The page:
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Vol. 344 ,
- 17 April 2014 12:48 pm , Vol. 344 , #6181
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Flu Virus Nipped in the Bud
24 March 1997 8:00 pm
For many viruses, infiltrating a cell and replicating is only half the battle. Copies of the virus must then escape to infect other cells. Some viruses explode out of a host cell, destroying it; others, like the influenza virus, take a gentler path. Now a report in the latest EMBO Journal shows how the flu virus slips the confines of its cell--and how, by knocking out parts of two key viral genes, it may be held prisoner.
After the flu virus invades a cell, it commandeers the cell's genetic machinery to churn out viral RNA. Viral proteins assemble new viral particles that migrate to the cell wall, where they wrap themselves in the membrane. The bud, as it's called, pinches off and slips away. "It's almost like blowing bubbles," says Robert Lamb, a virologist at Northwestern University.
The virus's escape tools have been thought to be two proteins, hemagglutinin and neuraminidase, that jab like grappling hooks into the cell membrane, leaving "tails" dangling for the viral particles to grab onto. To test the importance of these "spike" proteins to the virus's Houdini act, Lamb and his colleagues performed a simple experiment: They disabled one, then both, of the portions of the flu virus's genes coding for the protein tails. Viruses able to manufacture just one complete spike protein had a slightly harder time forming buds in cultured cells. But the effect on viruses lacking both protein tails was stunning: The number of viral particles escaping from each cell dropped by 90%, and those escapees were severely deformed. Instead of balloons, Lamb says, they looked like a "string of sausages with great bulges coming out of the side--like something out of science fiction."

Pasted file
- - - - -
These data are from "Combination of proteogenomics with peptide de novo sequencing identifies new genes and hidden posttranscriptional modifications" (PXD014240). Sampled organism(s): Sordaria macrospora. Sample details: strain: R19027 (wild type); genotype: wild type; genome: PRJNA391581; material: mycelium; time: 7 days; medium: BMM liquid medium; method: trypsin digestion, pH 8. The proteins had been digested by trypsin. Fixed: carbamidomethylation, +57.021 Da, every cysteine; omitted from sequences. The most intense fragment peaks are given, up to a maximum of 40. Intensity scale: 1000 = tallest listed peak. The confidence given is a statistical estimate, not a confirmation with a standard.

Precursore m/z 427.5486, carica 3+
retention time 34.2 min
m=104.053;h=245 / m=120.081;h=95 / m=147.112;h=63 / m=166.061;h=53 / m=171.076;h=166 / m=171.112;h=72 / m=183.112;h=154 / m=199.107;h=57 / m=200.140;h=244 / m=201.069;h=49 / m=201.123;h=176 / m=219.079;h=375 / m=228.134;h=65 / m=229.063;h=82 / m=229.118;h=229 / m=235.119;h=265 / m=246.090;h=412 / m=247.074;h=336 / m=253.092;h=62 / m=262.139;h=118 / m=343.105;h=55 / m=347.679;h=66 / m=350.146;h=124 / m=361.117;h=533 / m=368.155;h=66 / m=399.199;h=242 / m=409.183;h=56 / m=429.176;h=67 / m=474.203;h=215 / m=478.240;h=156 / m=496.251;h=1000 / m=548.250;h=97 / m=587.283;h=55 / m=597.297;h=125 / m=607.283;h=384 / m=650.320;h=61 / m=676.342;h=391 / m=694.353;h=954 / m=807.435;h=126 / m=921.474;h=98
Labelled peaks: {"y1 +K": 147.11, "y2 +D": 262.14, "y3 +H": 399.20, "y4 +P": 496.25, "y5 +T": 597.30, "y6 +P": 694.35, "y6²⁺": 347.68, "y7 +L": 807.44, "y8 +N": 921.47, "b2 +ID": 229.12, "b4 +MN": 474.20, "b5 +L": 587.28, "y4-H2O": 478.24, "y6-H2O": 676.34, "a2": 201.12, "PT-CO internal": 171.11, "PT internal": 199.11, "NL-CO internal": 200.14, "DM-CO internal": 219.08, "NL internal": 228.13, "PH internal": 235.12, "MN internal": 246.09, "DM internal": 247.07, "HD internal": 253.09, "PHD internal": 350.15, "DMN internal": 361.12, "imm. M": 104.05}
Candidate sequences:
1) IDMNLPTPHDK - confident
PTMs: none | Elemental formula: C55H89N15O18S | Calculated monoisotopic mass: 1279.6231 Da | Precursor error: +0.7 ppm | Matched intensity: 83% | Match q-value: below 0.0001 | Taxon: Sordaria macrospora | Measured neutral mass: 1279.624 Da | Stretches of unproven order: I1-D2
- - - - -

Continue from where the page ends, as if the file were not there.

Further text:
The deformed viruses, not surprisingly, had a much harder time infecting new cells than did their spherical brethren. That could make the tails of spike proteins a tempting target for new drugs, says virologist John Rose of the Yale University School of Medicine, who calls the research "an important piece of work."